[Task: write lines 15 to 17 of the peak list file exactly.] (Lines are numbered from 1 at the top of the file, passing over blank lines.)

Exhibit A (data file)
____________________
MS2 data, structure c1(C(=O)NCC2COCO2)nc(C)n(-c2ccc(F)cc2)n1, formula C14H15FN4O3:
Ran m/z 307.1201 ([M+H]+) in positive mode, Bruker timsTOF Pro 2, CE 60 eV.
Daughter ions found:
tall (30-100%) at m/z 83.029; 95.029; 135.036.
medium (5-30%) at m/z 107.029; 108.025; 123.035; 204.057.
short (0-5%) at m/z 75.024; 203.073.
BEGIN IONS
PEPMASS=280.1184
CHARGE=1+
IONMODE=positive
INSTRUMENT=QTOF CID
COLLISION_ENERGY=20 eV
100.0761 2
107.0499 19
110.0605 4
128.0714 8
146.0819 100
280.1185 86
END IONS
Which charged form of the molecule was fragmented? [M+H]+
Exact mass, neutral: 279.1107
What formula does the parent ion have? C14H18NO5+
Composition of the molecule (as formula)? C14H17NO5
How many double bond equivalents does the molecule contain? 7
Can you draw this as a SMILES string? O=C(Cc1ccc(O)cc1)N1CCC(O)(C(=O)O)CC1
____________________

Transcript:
110.0605 4
128.0714 8
146.0819 100